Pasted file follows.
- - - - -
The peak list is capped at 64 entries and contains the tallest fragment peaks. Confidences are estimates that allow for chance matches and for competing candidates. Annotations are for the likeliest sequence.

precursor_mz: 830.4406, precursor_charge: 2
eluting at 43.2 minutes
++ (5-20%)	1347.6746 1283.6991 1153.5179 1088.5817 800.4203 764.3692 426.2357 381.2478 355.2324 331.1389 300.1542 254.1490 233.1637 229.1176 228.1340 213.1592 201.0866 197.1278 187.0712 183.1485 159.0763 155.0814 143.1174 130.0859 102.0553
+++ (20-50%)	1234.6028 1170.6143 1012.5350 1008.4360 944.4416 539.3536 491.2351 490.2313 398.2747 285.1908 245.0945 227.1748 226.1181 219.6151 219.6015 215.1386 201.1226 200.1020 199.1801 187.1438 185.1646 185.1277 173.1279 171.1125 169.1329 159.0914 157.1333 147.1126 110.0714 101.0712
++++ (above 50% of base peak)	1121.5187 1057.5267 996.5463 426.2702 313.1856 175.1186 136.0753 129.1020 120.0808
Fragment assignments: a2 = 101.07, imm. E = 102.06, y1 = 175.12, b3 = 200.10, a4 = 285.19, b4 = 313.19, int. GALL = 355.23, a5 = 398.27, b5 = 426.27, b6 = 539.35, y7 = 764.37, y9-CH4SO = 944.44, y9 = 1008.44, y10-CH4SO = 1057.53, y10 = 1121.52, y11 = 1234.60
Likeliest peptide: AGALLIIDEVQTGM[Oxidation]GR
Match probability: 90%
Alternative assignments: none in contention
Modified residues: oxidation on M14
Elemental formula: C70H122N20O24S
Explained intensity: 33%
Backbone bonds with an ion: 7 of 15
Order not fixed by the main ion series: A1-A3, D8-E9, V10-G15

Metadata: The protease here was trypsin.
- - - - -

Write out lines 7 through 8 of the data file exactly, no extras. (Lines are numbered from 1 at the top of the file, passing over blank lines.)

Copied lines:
Fragment assignments: a2 = 101.07, imm. E = 102.06, y1 = 175.12, b3 = 200.10, a4 = 285.19, b4 = 313.19, int. GALL = 355.23, a5 = 398.27, b5 = 426.27, b6 = 539.35, y7 = 764.37, y9-CH4SO = 944.44, y9 = 1008.44, y10-CH4SO = 1057.53, y10 = 1121.52, y11 = 1234.60
Likeliest peptide: AGALLIIDEVQTGM[Oxidation]GR